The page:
Germany expands the grid.
Germany expands the grid.

Operating and maintenance can add another half-cent/kWh to the cost, more for turbines in mountainous regions or offshore.

Wind power is likely to cost 5 – 5.5¢/kWh in the US in large quantities – the price of windmills will drop, but transmission lines and inefficient natural gas backup will raise the price.

One kW of nuclear power produces 3.5 times as much electricity as one kW of wind power in the US, 4.5 times as much in Germany.

The Cost of Wind Power

Tuesday, January 30th, 2007

Wind power is a complicated electricity source to evaluate for cost and GHG emissions. Most current estimates ignore the financial and GHG costs of intermittency.

Analysis by Joseph F. DeCarolis and David W. Keith (2006). The Economics of Large Scale Wind Power in a Carbon Constrained World.

If serious efforts are made to slow climate change, then the US electric sector will likely need to cut CO2 emissions in half within the next quarter century. Despite assertions to the contrary (NREL, 2002; UCS, 2003), wind is unlikely to become a competitive means to achieve reductions in air pollution or to enhance energy security. If air pollution reduction is the goal, then deep reductions in air pollutants can be achieved by retrofits to existing coal facilities at costs of order 1 ¢/kWh (Rubin et al., 1997). If energy security is the driving concern, then for many nations, coal provides sufficient security. The reserve/production ratio for coal is about 200 years globally, and 250 years in the US (BP, 2003).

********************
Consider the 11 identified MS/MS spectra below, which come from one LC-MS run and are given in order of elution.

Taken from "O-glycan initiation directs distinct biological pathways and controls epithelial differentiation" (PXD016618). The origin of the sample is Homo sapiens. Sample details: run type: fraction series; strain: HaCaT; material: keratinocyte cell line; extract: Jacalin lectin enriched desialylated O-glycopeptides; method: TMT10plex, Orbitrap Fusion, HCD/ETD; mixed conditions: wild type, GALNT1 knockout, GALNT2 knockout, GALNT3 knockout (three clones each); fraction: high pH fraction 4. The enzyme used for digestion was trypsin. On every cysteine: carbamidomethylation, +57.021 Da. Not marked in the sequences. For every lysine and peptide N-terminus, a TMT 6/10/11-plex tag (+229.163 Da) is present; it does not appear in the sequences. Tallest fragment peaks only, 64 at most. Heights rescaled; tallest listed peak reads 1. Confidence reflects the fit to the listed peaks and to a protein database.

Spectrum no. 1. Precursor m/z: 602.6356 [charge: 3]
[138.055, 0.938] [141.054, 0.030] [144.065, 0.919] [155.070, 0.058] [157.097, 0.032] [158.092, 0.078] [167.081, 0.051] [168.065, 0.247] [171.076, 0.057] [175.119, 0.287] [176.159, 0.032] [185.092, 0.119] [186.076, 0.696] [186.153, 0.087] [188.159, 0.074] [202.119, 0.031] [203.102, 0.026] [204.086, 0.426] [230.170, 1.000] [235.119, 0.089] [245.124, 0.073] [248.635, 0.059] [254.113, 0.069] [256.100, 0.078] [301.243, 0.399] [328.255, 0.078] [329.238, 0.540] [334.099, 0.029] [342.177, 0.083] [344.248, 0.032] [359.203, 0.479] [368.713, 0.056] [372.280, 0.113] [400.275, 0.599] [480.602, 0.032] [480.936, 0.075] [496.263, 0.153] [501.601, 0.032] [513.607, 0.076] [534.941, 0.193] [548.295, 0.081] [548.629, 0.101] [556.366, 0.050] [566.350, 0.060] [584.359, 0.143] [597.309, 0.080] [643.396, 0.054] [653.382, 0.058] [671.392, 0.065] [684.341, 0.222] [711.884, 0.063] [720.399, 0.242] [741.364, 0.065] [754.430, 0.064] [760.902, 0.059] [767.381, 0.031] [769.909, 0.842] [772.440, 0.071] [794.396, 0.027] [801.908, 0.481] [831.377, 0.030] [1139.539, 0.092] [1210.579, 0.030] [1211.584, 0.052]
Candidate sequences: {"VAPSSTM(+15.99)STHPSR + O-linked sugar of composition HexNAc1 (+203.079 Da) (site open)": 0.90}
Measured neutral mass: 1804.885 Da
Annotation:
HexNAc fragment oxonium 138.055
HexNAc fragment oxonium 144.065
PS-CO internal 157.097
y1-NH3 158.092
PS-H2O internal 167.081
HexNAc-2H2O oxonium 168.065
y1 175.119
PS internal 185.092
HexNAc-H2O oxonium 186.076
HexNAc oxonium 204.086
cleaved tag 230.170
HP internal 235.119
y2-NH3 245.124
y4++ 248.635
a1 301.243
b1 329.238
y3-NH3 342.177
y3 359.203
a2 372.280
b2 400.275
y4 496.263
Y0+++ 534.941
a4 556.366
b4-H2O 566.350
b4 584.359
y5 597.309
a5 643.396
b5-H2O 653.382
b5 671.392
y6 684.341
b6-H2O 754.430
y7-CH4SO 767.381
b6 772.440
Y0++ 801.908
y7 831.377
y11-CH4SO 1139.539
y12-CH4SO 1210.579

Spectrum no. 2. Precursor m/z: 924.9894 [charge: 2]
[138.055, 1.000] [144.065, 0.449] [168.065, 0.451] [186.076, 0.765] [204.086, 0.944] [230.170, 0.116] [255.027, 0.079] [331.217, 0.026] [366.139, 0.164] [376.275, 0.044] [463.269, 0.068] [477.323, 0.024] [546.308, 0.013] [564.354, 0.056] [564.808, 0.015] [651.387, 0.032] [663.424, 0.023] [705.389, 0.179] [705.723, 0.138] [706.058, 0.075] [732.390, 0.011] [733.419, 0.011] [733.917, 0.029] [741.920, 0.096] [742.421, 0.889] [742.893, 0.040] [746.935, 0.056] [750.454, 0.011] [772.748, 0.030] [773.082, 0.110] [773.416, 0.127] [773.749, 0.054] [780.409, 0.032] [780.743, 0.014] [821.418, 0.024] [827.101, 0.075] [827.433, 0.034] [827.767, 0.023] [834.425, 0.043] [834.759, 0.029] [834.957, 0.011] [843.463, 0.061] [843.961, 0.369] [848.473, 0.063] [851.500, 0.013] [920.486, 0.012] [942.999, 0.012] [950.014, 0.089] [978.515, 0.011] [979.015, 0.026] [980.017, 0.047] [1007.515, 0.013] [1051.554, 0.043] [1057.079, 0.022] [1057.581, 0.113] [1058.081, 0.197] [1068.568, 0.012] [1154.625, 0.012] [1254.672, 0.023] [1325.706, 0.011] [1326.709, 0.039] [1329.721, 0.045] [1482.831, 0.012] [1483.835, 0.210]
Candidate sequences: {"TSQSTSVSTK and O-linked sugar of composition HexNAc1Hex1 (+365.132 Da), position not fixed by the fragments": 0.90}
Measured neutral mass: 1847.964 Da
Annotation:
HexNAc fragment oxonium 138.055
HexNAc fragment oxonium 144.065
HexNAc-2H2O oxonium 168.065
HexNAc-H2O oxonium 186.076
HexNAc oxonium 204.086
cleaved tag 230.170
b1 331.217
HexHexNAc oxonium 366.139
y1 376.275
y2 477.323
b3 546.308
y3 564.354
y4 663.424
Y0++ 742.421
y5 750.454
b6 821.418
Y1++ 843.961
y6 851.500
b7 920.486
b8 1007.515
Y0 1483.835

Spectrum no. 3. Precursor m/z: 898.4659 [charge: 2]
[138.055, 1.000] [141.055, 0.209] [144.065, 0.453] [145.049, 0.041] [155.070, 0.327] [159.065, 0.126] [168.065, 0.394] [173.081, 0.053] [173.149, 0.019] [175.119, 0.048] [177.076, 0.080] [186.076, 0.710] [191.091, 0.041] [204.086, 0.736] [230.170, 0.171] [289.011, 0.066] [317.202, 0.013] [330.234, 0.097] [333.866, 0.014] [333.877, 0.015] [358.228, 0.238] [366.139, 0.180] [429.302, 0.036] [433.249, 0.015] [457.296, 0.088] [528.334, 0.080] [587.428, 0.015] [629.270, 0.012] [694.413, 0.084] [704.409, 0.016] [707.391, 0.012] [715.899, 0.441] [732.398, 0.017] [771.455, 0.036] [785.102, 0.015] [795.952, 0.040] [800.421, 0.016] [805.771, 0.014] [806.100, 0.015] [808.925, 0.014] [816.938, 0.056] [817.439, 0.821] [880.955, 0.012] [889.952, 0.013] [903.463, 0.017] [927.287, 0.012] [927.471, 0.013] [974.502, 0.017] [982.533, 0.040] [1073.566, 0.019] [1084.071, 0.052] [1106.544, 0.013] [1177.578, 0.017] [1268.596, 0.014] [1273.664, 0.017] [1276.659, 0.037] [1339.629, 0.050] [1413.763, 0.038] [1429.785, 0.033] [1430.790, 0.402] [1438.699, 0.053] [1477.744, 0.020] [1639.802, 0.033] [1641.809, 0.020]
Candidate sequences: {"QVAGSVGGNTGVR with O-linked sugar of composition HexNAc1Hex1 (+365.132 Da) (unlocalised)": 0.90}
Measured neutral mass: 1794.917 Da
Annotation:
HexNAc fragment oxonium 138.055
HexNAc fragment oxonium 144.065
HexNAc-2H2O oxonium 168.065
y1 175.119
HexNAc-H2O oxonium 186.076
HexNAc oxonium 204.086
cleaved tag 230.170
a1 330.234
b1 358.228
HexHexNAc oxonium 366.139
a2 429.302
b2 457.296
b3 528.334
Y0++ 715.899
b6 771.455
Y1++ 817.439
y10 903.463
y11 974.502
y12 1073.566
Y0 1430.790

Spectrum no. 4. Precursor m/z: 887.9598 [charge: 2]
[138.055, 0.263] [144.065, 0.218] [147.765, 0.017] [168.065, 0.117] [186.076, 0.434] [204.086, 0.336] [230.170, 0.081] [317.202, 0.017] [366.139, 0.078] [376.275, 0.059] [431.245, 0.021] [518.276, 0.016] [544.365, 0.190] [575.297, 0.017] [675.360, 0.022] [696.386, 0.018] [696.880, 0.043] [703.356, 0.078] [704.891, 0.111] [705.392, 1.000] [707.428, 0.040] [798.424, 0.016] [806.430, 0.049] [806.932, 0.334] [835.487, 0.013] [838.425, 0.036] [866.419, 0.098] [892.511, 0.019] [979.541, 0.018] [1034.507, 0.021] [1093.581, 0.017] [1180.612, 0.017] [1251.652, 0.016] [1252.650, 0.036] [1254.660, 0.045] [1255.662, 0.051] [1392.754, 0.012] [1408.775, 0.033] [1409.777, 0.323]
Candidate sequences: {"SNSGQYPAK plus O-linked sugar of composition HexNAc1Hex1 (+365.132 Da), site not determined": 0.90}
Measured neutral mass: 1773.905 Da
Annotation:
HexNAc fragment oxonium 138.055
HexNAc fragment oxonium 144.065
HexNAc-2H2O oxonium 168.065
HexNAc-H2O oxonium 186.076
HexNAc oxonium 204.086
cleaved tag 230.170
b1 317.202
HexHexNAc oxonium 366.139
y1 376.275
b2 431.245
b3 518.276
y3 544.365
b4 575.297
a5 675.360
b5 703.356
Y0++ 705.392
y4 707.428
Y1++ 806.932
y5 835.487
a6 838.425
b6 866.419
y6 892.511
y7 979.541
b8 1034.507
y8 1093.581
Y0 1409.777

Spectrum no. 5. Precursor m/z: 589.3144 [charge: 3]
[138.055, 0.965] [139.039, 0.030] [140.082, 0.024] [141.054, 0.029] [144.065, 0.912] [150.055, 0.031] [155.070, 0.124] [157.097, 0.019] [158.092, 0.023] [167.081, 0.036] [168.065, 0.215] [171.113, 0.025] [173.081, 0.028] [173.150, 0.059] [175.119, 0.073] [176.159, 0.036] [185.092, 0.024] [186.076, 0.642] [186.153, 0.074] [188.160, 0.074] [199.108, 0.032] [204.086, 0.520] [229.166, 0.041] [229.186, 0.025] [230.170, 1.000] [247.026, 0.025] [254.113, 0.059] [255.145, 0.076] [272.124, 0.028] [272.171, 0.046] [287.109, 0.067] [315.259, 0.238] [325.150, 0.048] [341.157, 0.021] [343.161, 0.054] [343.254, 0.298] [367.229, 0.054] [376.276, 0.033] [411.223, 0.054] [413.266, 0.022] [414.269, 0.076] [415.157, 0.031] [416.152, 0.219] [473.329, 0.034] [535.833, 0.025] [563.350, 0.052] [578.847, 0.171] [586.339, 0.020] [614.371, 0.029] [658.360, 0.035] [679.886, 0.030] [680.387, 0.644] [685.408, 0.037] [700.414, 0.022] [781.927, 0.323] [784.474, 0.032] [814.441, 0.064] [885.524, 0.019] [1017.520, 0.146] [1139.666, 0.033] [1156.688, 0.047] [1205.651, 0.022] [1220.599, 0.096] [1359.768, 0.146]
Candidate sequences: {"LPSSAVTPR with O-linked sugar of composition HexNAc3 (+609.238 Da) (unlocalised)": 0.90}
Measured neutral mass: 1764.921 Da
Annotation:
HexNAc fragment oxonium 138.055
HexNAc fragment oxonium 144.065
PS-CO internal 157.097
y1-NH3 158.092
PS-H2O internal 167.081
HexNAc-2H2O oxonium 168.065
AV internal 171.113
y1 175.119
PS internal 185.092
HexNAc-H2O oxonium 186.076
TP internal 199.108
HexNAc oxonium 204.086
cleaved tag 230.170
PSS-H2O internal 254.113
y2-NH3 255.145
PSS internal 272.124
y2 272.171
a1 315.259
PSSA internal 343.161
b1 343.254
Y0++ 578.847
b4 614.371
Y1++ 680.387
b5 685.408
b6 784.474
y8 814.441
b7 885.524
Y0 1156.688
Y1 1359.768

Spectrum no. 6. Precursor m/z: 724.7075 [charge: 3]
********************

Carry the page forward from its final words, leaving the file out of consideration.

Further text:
The electric sector will deliver deeper cuts in GHG than other sectors, because it’s technically easier and because it’s easier to target centralized ownership and management. Reducing GHG emissions is windâ’s main advantage.

Summary first:
At a high GHG tax ($500/metric tonne C, $125/ton carbon dioxide), wind power in 2030 can supply up to 70% of electricity (getting that many windmills up and operating, and grid enhancements, by 2030 would be very hard), at a cost of 5 – 5.5 ¢/kWh. The majority of this will be the cost of dealing with intermittency. Distributing wind power over long distances gets the wind from where it is blowing (Great Plains) to where it is needed and averages it out. It is a better choice for high wind use than CAES (see below).

Changing demand helps. Effective methods include letting utilities reduce electricity to refrigerators (for example) parts of the day, and working with commercial and industrial customers on their energy use pattern on a day-by-day basis.

Demand Response Technology
Demand Response Technology reduces demand at peak use hours. It can also reduce demand on low-wind days.

In 2002, there was over 32 GW wind capacity worldwide, at an average cost from 4 – 6 ¢/kWh at good sites. Within two decades, this price may drop to 2 ¢/kWh. Within a few decades, wind might supply 10 – 20% of electricity regionally or worldwide. Wind resources, however, are mismatched temporarily (wind doesn’t always blow, especially when most needed) and spatially (very windy sites are either popular for recreation or far from transmission lines). National Renewable Energy Laboratory estimates that in the next 50 years, [US?] wind power could reach several hundred GW (1,600 GW wind is needed to supply today’s electricity).